The only “advantage” of dying a dog’s fur is that it makes it easier to notice the dog when it runs away. Dogs are not only man’s best friend, they’re also masters of escape, as this picture from an 1883 edition of the New York Graphic attests:
The owner of a canine “rufus boomer” sought the help of the police on Saturday to recover his dog, which he had tied with a string to a lamp-post on Third avenue, near Thirtieth street. The animal was recovered, but it is very evident that he had indulged in too much liberty, as he was nearly black all over.
Of course, the dog is now brightly colored and easy to see.
Some owners have been known to coat their dogs with other substances for decorative or protective reasons. One such substance is called “dip,” which is used to waterproof a dog’s fur.
Unfortunately, it also causes the animal to smell very bad. Another substance, motor oil, is used by some owners to give their dogs a “glossy” look. This can cause the animal to have painful skin reactions and make it difficult for the creature to stay warm in cold weather. It can even be lethal.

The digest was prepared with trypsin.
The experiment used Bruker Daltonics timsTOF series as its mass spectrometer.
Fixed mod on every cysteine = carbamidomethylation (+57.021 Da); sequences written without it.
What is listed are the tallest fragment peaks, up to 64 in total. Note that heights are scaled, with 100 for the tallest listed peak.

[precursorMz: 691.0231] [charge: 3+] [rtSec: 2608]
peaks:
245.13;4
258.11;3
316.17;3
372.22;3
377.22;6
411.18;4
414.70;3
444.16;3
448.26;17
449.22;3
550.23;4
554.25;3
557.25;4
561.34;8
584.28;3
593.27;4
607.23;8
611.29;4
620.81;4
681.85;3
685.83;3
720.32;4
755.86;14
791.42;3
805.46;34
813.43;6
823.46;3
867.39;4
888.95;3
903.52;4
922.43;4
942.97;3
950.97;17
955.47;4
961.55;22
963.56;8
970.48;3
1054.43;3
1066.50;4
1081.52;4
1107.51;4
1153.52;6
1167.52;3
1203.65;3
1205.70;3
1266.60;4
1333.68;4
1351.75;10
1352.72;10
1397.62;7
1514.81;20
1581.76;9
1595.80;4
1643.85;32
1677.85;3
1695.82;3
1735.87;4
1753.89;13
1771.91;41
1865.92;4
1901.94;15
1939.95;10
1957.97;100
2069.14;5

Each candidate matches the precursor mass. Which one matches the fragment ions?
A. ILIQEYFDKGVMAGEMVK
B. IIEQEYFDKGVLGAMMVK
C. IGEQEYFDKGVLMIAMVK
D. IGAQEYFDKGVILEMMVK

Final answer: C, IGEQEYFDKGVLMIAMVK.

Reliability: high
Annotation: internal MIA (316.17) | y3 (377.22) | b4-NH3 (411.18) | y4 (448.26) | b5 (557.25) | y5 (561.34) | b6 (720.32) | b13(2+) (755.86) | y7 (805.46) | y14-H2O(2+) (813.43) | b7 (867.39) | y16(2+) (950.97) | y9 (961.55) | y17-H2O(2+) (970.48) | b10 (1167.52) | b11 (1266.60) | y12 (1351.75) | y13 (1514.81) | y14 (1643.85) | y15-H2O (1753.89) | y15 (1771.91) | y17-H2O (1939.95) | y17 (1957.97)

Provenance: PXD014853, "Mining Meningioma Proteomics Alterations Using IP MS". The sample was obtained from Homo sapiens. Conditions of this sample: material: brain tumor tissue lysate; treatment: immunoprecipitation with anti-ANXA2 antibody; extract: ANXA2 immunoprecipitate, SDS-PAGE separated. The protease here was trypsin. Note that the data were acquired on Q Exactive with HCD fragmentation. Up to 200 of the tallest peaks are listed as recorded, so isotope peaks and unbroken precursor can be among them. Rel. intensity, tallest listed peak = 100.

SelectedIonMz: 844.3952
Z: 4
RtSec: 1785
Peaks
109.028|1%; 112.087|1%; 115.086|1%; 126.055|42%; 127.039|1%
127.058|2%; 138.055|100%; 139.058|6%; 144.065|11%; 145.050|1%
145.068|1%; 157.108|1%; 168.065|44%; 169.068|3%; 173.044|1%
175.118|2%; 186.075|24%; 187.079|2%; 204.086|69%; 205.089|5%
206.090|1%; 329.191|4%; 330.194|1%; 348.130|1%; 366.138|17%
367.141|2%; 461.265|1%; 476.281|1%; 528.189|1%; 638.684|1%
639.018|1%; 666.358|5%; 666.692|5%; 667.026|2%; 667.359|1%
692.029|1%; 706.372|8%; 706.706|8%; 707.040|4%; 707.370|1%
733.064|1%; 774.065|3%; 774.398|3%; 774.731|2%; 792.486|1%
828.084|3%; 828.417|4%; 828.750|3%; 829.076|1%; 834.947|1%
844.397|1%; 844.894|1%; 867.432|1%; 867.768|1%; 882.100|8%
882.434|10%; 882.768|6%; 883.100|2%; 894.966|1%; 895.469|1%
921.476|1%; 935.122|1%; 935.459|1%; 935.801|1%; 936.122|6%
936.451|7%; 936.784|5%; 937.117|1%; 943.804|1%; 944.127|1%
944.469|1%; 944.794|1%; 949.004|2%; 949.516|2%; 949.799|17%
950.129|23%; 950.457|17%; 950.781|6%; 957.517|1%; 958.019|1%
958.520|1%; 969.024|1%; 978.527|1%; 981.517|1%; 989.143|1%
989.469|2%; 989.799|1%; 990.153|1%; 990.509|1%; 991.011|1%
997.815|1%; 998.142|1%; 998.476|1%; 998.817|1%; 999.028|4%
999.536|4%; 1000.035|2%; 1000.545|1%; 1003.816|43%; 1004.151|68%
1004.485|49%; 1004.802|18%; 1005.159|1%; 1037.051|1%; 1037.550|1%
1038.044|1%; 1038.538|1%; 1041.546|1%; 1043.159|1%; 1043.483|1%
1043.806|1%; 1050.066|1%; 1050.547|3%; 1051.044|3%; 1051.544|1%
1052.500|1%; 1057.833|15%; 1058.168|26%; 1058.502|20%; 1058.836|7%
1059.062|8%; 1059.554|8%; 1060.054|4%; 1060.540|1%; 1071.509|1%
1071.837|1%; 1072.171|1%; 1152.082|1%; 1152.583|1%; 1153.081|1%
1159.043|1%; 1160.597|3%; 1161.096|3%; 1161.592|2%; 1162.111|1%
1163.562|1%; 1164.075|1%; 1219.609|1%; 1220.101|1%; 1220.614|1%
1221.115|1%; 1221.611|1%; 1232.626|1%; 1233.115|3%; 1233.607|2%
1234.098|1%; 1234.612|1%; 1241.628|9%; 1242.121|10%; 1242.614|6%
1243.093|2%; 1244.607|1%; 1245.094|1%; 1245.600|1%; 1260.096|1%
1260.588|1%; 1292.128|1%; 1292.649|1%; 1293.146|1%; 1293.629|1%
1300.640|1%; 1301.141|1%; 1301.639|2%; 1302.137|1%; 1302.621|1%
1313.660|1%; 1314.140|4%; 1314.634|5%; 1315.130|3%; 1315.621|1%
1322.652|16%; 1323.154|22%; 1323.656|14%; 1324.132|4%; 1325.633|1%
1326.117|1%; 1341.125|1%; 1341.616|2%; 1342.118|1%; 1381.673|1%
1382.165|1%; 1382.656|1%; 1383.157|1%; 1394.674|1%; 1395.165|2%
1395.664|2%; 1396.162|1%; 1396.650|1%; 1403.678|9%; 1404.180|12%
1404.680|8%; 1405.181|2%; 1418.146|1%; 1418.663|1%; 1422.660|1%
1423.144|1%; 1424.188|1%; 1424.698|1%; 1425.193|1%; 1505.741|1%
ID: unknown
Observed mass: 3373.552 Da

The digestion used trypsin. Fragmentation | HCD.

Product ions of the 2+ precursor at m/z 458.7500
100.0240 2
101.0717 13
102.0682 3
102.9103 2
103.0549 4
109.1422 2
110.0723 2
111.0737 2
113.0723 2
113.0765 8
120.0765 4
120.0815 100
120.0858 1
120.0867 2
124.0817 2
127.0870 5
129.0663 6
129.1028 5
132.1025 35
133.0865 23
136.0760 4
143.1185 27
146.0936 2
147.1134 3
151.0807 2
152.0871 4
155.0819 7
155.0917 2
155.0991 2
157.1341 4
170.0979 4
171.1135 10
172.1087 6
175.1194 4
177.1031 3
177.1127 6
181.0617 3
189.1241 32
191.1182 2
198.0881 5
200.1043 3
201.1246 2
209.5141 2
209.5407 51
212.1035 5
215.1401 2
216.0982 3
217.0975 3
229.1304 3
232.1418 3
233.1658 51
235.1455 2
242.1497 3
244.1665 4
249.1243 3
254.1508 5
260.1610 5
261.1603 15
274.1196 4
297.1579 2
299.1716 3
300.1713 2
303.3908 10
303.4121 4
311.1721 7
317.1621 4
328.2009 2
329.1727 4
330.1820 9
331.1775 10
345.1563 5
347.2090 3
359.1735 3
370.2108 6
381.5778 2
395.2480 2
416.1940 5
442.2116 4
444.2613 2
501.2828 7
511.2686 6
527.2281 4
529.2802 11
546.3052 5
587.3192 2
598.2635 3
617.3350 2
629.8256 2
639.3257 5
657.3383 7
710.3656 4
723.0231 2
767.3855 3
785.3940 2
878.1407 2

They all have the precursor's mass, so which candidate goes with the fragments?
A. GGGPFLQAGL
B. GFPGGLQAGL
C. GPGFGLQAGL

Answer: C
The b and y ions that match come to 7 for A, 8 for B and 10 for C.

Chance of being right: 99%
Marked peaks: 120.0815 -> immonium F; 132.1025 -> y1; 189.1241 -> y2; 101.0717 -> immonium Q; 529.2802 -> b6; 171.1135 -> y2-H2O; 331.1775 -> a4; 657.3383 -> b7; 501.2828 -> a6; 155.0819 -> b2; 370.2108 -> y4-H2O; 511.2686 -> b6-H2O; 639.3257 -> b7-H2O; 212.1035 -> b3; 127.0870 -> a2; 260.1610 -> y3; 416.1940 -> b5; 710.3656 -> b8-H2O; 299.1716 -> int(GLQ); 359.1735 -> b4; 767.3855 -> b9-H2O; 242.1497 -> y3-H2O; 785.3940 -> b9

While dying a dog’s fur may be the desire of some owners, it is certainly not in the best interest of the animal and may even be life-threatening. Owners of animals that have been dyed unnatural colors may wish to have their pets’ fur restored to its natural coloring.
Such a process is called “depoding,” and it can only be done by a professional groomer or veterinarian.
Sources & references used in this article:
True Colors: Commercially-acquired morphological genotypes reveal hidden allele variation among dog breeds, informing both trait ancestry and breed … by DL Dreger, BN Hooser, AM Hughes, B Ganesan… – PloS one, 2019 – journals.plos.org
Colours of domestication by M Cieslak, M Reissmann, M Hofreiter… – Biological …, 2011 – Wiley Online Library
Genetics of coat colour and hair texture by DP Sponenberg, MF Rothschild – The genetics of the dog, 2001 – iwtf.ie
Medical, Genetic & Behavioral Risk Factors of Coonhounds by RD Clark – 2015 – books.google.com
Putting (Big) black dog syndrome to the test: Evidence from a large metropolitan shelter by J Sinski, RM Carini, JD Weber – Anthrozoös, 2016 – Taylor & Francis
Behavior Problems of the Dog and Cat-E-Book by G Landsberg, W Hunthausen, L Ackerman – 2011 – books.google.com